You might know in your core that you need to make changes in your diet, and feel very strongly about it. But knowing and feeling do not necessarily translate into action. When I counsel people who want to make changes in their eating habits, I focus on the factors that have inhibited the change. Then we work together to find small, daily changes that you can begin to make.
You might find motivation inside you as you see some changes working. Many women and men, however, have felt defeated by their weight and have tried multiple diets that have resulted in weight fluctuations. If you have felt this way, you are not alone. Think about what you’ve accomplished so far and learn to celebrate your own positive changes. Try focusing on the health benefits of exercise and nutrition versus the numbers on the scale.
Change takes time. Some of us will start making changes within days. Others may take a year or more to realize unhealthy habits, name them and change these to healthier ones. It’s common to go back and forth before you find your forward motion. Most people (overweight or not) have moments during the year where they have to adjust their eating back to healthy again, especially after the holidays.
Here are some proven tips that can help you create forward momentum in your life:
- Understand the “functions” of your eating habits, even if they are unhealthy. Are you eating extra food because you’re upset with the day or with a life event? Are you eating to manage stress? Then, focus on one small change that is realistic for where your life is right now.
- Use positive reinforcement when talking to yourself. This has been shown in research to be more lasting across time and create overall better results. Lift yourself up and praise your efforts constantly!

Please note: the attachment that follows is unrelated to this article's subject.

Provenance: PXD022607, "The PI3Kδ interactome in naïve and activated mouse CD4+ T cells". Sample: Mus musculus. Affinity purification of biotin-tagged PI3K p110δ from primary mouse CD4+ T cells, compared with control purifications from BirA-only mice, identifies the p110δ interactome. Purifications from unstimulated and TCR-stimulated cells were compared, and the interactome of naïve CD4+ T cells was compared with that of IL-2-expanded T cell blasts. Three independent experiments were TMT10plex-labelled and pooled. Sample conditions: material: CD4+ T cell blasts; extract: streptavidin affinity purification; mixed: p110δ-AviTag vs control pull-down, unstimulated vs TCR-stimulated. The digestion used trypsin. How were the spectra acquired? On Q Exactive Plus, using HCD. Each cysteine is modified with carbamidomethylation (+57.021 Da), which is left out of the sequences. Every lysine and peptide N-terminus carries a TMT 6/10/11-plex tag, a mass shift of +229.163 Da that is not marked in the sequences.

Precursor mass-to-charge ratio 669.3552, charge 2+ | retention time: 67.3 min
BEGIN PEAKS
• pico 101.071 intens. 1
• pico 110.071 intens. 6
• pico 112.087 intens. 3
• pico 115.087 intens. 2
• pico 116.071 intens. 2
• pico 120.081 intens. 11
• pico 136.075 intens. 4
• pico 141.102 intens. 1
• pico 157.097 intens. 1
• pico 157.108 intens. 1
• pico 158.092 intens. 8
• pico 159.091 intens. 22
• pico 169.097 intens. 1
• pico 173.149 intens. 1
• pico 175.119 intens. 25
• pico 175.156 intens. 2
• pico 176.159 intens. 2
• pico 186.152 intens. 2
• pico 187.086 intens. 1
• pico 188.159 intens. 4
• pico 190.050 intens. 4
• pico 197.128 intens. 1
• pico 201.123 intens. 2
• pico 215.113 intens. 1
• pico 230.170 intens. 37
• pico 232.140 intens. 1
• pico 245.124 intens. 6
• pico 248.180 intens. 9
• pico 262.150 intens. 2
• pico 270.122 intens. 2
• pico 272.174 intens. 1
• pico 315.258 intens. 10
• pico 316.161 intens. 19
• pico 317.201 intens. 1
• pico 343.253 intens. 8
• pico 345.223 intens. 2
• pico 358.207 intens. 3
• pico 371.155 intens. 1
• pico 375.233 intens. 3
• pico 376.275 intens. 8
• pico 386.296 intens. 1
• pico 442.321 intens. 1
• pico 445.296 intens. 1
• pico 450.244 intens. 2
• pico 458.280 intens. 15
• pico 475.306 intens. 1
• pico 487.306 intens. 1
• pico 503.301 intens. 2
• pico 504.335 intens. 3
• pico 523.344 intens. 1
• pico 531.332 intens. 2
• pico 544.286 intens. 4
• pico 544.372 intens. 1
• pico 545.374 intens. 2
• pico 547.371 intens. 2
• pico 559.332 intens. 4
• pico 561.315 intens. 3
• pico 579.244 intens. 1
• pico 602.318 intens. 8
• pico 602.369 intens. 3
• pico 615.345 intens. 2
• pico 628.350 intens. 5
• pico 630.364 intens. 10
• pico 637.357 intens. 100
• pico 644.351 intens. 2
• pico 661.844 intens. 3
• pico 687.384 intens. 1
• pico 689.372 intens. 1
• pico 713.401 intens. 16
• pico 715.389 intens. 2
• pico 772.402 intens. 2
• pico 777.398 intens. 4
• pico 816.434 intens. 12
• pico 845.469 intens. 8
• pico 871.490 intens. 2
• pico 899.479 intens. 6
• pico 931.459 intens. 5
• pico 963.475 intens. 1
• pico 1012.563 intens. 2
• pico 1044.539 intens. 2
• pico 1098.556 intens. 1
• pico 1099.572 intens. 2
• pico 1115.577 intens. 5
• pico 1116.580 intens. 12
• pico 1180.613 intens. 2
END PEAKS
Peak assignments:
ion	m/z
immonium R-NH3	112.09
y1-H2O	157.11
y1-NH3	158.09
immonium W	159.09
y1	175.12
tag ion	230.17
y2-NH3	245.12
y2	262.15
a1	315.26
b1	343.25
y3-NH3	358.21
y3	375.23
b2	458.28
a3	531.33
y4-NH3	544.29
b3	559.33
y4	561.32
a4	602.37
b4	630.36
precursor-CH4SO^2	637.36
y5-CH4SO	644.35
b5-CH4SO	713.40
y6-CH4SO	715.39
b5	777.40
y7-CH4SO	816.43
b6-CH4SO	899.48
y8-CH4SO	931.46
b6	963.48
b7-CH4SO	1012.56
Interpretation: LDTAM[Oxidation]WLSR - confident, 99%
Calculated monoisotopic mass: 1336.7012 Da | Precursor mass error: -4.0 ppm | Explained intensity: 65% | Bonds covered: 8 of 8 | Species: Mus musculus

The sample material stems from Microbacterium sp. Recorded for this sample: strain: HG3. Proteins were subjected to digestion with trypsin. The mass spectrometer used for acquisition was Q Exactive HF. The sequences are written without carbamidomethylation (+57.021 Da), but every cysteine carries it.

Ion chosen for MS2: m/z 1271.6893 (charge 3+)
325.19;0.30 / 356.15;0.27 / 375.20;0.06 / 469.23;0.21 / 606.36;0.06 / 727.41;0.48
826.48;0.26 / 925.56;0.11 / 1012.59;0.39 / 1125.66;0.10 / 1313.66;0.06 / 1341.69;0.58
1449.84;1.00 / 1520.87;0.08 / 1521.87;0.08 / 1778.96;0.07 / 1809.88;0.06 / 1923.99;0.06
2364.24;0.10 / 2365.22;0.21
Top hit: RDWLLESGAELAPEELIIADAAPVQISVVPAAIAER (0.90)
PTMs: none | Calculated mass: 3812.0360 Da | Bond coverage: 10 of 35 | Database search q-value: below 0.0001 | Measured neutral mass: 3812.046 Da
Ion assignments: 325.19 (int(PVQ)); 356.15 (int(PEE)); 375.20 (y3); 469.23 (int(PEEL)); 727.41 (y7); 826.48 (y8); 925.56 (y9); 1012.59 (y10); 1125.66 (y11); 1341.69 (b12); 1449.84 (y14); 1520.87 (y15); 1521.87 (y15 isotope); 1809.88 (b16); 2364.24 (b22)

- Reduce versus deprive. If you really like a certain treat that is not healthy for you, reduce the amount of that particular food in a way that doesn’t make you feel deprived. Eating less of a food item is easier to adjust to than telling yourself you can never eat it again.
- Start with one small change first. It could be eating smaller portion sizes, making a point of eating breakfast, reducing alcohol or any other new habit — just tackle them one at a time.
- Write out one positive phrase that you will say daily in a mirror. For example: “I’m focused on becoming healthy.” This is a statement that is empowering and within your control. Remember to praise any effort you make in the direction of your positive phrase – no matter how small.
- Remove the words “should” and “must” from your vocabulary. These words just make you feel guilty. For instance, instead of, “I should eat a salad today,” you could reframe it to “I could eat a salad today,” so that the choice is back with you.
- If you happen to slip up, don’t beat yourself up about it. Focus on the positive changes you’ve made so far. Think about how to tailor a realistic change to your life in this moment.
- Look at your present effort as a lifelong change and not a temporary diet. Again, start with small things that don’t overwhelm you and, with calm persistence, you will see that you can make room for a new you. Always remember: You can do this!
The Good News
Eating a healthier diet might be intimidating at first, but once you see that you really can make changes, and you begin to experience how good healthy foods actually taste, your preferences will begin to change.